If you’re an avid reader of my blog, then you’re probably familiar with that I experience generalised anxiety and a range of other mental health issues. I thought I would put together a post today sharing how I try to manage anxiety (as of right now) and I hope that anyone who is going through the same path of recovery as me or just wants some extra tips of managing any anxious feelings better will benefit from this post.
Maybe you just want to see how I try to manage anxiety from day to day or just want to be educated more in the types of things you can try to help. Of course, this is what works for me, so I know this won’t work for everyone as we’re all different, but have a little insight into how I try to manage anxiety.
1. I listen to myself and my body
One thing I was never really all that familiar with until I began to really invest in my mental health recovery was the importance of listening to myself. I listen to my body, I listen to how I’m feeling, I listen to how I feel inside.
I can really begin to recognise similar feeling or patterns in my thinking by doing this which helps me to figure out how I should respond to what is currently going on inside right there and then. It can help me to decide what I need to do to take care of myself and what the next step might be.
Getting to know what my body is telling me through listening has been so beneficial in ensuring I’m doing the best that I can to be there for myself and looking after myself, which in turn helps my wellbeing all around.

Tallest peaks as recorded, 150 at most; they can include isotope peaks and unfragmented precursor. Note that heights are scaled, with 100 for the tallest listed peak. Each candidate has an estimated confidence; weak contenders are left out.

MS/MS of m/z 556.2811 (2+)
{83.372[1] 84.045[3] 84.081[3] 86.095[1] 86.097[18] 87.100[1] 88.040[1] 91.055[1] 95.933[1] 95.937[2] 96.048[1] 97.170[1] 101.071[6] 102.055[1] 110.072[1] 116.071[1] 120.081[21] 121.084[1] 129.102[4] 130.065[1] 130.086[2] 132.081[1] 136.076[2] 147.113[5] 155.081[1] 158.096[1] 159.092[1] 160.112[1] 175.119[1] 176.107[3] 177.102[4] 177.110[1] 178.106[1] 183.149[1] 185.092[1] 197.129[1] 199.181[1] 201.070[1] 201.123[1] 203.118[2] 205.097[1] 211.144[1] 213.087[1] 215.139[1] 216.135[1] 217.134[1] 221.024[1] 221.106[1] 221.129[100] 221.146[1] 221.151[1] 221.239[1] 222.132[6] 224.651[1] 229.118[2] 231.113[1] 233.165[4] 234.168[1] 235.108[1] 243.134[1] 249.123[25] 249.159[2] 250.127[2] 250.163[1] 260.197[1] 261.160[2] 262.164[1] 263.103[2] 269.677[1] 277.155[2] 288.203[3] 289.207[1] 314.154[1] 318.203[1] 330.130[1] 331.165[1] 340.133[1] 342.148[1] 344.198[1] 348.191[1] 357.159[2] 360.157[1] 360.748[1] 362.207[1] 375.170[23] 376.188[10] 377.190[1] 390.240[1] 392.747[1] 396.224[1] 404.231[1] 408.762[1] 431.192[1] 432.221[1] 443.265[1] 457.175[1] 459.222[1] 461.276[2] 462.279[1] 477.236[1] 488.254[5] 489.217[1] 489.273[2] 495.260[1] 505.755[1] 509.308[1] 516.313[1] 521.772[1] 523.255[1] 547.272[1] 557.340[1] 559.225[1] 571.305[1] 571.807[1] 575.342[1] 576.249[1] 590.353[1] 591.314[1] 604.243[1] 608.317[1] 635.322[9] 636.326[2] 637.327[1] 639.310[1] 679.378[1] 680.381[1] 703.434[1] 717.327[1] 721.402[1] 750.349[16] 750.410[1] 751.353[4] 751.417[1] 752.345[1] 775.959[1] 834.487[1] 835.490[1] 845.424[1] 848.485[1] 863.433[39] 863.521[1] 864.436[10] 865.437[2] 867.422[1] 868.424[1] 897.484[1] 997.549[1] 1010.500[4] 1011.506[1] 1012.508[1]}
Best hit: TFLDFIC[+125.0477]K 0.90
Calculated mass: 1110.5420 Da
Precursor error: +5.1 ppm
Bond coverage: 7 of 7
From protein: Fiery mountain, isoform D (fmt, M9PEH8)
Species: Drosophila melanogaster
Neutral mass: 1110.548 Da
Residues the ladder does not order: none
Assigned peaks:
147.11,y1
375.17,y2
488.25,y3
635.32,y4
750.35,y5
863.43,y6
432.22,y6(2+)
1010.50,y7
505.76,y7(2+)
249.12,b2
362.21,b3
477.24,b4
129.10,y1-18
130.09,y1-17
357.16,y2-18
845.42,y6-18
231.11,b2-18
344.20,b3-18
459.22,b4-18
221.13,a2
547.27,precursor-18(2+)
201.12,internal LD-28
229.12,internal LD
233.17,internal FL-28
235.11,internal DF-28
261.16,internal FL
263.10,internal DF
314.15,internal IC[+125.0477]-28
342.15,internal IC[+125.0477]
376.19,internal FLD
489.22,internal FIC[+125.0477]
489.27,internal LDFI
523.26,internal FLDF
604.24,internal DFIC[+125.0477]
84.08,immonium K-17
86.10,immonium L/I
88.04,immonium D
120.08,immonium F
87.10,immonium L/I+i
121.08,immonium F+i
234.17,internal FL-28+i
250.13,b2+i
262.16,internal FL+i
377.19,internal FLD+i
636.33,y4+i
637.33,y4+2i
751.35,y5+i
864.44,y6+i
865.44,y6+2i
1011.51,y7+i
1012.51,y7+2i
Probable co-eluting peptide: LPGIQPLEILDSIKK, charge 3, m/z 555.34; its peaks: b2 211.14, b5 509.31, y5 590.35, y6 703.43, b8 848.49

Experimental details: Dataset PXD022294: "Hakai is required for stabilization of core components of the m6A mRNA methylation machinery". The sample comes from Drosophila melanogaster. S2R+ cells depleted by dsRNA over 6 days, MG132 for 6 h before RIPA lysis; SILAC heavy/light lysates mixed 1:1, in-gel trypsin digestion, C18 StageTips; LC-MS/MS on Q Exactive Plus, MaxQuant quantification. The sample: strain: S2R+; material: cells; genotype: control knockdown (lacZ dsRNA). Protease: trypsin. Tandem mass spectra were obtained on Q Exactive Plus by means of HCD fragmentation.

2. I sit with the unease/uncomfortable feelings
It’s only been the past couple of years or so that I’ve really started to implement the idea of sitting with the unease and uncomfortable feelings my body can bring up when experiencing bad anxiety.
It’s not something that is the first idea that comes into your head when you think about dealing with any unpleasant feelings. Our initial reaction as humans is to push out these unwanted feelings and to fight them off because they can feel so unbearable.
But I know that when I welcome these feelings in and accept that they’re there, they go away a lot quicker than if I am to keep pushing them out and fighting them off.
They want to be there for a reason. They want to be heard. They’re the parts of you that are screaming out and wanting to be listened to. It’s not a bad thing to listen to them.
If anything, by welcoming them in and letting them be there, you’re giving yourself the chance to sit with the feelings and allow them to pass naturally.
It’s weird to get your head around the idea of bringing in something that no one really wants to be there, but this really does help you to deal with the feelings, allowing them to be there because they’re there for a reason and within time you end up reducing your anxiety the more you expose yourself to these feelings.
3. I try to find the balance
Finding the balance has become quite the popular saying the past couple of years, but it’s definitely something I try to aim for or if not somewhere close to it. I try to find the balance to try to manage my anxiety by making sure I’m making time for the different things that help to make me feel good.
I try to schedule in time to do things I love like watching a new series on Netflix or sitting down with a good book, but I also try to make time to rest and recharge, as well as be with an unease that needs my attention.